American Airlines CEO Doug Parker confirmed what we longed suspected: when passengers are not sold alcohol onboard, they bring it themselves and consume it illicitly, often in larger quantities than the portion-controlled miniature bottles available onboard.
American Airlines CEO Admits More Passengers Bring Their Own Alcohol When It Isn’t Sold Onboard
In an employee question and answer session, Parker conceded that AA has “more customers bringing on alcohol than they should have” and that “intoxicated passengers…are not allowed on the airplane, they’re a safety risk…no one should be on the airplane that’s intoxicated.”
That’s clear enough. But what is the root cause? Parker blames the lack of alcohol sales onboard.
“I’m sure there’s more of it than there has been because customers understand they can’t get a drink on board. So that’s a new phenomenon as well and we can’t let it happen. Please take it away from them as soon as you see it.”
But practically, how is that accomplished? Start inspecting all carry-on items? Sniff water bottles or paper coffee cups for traces of alcohol? Large bottles of alcohol may not be allowed in carry-on baggage, but it is easy enough to buy alcohol in terminal restaurants and then take it onboard.
Parker pins the solution on confiscating alcohol as soon as it is seen:
As to people bringing their own alcohol on, that’s not just our policy that’s an FAR. That’s a federal regulation. Customers are not allowed to bring their own alcohol on the aircraft…
I’ll defer to the people that know this better than me, but what I’ve been told is what you are to do is to confiscate the alcohol. And depending on how intoxicated they are deal with that as well. But the alcohol needs to be confiscated. You can choose whether you give it back to them at the end of the flight. But we confiscate alcohol when we see it. People can’t bring their own alcohol on airplanes…that cannot be tolerated.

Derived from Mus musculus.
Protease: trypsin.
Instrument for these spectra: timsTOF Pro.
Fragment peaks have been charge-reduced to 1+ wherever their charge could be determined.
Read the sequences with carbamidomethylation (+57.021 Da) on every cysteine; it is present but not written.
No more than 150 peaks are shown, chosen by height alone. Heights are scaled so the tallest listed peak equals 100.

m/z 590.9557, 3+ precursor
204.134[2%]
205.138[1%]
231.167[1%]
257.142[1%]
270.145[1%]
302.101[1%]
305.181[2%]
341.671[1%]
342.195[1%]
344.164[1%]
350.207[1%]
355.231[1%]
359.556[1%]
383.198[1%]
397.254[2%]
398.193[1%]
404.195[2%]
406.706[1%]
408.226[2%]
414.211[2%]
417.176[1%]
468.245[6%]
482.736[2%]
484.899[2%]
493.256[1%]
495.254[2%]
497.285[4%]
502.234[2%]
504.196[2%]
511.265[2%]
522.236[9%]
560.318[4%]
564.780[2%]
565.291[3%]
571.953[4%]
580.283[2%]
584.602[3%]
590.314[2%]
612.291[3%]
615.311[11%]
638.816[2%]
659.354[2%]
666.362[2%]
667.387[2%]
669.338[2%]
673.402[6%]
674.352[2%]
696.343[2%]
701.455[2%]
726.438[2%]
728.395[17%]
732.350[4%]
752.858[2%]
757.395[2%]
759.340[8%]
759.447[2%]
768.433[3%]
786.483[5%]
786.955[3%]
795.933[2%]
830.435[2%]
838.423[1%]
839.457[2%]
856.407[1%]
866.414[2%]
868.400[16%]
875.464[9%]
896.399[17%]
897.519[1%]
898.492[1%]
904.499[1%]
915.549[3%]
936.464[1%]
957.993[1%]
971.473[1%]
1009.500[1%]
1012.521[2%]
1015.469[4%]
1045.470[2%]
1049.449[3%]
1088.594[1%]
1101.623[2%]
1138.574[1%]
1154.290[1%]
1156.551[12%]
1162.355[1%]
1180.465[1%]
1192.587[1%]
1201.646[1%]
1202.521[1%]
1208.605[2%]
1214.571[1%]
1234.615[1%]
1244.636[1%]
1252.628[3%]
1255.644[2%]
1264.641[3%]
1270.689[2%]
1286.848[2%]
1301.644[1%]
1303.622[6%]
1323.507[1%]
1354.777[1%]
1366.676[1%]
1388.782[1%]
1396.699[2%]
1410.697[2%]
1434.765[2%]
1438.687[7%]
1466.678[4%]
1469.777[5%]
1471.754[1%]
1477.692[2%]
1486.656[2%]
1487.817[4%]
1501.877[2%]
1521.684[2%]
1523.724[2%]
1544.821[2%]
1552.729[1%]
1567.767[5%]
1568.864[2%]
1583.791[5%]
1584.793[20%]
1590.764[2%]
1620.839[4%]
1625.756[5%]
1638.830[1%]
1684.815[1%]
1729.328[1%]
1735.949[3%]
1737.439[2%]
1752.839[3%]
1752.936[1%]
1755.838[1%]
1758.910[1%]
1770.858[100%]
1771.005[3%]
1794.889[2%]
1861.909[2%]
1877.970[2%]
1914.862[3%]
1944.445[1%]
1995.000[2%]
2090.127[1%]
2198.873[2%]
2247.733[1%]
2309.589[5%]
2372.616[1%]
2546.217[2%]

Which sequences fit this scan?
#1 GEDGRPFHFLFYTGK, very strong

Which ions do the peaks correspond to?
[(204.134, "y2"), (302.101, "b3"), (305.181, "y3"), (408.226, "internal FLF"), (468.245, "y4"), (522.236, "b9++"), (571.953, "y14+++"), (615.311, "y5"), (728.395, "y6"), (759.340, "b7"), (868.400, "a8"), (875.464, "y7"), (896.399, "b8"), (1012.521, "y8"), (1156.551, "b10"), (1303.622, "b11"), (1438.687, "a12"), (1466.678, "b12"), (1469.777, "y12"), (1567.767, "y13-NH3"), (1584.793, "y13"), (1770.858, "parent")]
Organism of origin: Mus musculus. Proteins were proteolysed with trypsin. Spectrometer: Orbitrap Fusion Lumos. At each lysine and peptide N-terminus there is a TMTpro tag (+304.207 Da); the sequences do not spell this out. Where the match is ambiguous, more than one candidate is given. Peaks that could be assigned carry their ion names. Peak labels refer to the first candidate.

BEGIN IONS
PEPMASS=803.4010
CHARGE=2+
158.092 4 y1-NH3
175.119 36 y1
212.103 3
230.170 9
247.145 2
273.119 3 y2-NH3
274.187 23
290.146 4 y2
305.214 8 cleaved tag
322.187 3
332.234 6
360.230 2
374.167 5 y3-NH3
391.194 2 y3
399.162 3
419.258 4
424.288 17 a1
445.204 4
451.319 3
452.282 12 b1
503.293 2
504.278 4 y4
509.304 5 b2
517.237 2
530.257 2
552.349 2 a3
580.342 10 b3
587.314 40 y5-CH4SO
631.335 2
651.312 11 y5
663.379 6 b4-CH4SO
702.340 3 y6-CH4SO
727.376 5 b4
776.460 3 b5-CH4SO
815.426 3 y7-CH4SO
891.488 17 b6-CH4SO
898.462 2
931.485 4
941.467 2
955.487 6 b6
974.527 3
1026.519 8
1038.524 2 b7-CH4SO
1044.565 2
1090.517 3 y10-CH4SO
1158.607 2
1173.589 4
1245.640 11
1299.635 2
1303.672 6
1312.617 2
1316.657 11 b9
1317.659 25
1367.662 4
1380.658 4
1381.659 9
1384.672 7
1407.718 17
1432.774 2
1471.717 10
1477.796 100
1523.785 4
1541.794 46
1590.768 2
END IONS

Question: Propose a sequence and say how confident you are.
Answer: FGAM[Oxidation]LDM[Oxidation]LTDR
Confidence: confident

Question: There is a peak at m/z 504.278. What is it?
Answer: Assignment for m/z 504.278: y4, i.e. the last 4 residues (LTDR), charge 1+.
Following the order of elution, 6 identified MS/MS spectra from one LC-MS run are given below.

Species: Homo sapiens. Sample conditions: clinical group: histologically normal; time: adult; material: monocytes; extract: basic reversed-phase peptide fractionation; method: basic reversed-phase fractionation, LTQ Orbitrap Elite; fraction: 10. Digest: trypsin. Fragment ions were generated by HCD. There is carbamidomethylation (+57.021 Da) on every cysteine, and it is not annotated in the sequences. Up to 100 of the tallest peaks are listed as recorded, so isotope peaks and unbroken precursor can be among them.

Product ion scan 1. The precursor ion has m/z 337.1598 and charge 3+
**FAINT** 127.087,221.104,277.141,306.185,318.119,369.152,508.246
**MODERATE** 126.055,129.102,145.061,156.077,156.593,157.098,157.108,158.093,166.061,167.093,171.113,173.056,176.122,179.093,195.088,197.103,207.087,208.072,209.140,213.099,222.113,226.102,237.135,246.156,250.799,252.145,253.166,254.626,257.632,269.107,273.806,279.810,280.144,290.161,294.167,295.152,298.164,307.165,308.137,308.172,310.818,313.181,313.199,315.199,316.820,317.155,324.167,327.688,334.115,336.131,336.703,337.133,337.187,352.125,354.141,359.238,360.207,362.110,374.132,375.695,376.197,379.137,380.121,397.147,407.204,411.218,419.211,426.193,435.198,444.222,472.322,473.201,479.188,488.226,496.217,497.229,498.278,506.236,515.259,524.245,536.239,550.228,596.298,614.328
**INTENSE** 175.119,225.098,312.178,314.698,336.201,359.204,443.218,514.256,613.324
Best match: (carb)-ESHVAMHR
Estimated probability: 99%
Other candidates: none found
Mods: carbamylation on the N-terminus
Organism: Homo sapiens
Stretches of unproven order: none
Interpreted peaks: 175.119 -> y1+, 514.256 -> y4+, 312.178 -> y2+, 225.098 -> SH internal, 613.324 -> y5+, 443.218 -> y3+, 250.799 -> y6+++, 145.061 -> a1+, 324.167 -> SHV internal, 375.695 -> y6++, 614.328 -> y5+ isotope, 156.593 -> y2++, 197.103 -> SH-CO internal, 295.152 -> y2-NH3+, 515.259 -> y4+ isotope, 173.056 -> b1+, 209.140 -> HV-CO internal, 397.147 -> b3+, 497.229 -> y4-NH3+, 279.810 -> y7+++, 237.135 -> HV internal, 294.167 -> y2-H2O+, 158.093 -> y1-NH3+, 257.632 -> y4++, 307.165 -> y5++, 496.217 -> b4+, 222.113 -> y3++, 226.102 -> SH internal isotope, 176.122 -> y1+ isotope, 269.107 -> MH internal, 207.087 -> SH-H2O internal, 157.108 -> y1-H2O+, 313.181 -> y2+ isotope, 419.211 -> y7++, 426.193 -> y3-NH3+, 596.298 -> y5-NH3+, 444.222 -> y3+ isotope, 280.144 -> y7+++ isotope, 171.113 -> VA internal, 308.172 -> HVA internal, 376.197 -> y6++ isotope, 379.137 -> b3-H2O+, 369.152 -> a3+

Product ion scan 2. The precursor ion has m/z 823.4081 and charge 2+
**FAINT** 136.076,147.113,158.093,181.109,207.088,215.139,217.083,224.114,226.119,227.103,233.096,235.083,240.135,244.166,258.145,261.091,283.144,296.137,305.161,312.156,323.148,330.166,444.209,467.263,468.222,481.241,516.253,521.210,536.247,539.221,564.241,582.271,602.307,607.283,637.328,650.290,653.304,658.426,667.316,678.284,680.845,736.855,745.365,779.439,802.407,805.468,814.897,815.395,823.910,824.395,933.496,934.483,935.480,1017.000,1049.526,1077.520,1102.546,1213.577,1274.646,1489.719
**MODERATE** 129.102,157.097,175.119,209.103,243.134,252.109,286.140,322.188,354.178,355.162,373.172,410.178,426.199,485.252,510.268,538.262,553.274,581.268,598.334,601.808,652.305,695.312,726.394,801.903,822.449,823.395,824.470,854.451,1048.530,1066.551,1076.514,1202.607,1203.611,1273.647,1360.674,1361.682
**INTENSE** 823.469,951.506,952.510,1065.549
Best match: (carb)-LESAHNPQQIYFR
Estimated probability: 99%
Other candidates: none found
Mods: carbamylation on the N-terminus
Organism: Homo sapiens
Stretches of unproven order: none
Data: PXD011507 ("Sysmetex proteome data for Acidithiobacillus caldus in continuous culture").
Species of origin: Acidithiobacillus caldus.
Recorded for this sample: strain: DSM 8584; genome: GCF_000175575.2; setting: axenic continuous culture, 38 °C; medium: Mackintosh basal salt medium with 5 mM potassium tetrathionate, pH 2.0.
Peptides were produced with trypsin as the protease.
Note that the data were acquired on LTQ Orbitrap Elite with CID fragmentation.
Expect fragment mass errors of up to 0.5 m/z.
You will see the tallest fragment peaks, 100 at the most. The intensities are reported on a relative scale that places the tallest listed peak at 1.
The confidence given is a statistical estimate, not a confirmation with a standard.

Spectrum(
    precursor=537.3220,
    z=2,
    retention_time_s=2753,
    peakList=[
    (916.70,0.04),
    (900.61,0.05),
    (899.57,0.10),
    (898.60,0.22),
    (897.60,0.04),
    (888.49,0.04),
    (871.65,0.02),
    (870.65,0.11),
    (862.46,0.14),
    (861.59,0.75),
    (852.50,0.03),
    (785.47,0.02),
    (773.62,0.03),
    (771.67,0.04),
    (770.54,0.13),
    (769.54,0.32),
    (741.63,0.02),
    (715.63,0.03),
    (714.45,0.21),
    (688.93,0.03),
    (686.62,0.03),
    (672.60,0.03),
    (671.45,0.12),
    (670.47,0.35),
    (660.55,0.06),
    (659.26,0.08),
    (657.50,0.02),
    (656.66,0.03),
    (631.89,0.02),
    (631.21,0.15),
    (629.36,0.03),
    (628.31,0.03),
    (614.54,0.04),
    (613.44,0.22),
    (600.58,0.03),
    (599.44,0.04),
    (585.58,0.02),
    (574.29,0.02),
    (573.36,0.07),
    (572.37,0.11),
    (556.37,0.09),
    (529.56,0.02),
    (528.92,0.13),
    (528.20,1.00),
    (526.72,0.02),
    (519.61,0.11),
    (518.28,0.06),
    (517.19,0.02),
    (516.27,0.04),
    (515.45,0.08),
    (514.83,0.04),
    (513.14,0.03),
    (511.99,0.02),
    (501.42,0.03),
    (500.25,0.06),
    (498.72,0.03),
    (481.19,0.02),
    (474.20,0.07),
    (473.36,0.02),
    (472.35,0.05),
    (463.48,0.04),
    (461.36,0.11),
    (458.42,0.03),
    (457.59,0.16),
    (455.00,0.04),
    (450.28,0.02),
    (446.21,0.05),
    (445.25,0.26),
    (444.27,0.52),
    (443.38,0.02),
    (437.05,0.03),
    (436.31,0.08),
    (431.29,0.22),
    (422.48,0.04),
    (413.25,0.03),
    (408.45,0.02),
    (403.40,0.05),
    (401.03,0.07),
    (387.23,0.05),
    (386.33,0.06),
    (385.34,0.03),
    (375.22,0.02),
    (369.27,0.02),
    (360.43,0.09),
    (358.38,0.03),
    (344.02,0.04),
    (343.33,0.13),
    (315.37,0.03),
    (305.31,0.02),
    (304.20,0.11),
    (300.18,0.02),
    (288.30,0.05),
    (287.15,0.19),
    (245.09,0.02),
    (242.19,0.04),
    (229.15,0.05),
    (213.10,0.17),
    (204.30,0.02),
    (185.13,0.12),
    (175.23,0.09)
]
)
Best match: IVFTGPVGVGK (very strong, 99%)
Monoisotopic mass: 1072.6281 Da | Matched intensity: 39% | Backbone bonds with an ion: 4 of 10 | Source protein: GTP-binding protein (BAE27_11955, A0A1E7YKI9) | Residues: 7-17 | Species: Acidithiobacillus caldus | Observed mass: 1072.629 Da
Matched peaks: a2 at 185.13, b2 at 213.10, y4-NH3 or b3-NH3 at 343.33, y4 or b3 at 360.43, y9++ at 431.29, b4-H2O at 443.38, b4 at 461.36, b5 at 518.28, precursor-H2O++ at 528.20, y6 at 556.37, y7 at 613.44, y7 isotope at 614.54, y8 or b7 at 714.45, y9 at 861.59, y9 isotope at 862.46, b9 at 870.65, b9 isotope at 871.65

There’s nothing I disagree with in Parker’s statement, however it strikes me as incredibly reactive rather than proactive, sort of like treating lung cancer after it develops instead of working to prevent it from ever appearing in the first place.
By all means, take the alcohol away if someone pulls out a flask or a bottle of water that smells more like hand sanitizer. But the solution to the problem isn’t to put out every flareup, but to stop it from happening in the first place.
As bad as flying was in economy class during the pre-pandemic era, there are only a limited number of things that can explain why passengers seemed to be so better behaved. Masks are one possible explanation. Alcohol is another.
With the Delta COVID-19 variant now rearing its ugly head, I suggest airlines try bringing back alcohol onboard . Consider it an experiment. I’ll still be drinking water and would advise you to do the same, but suspect that even with masks still required, this will quickly help ease tensions and conflict onboard. It’s at least worth a shot…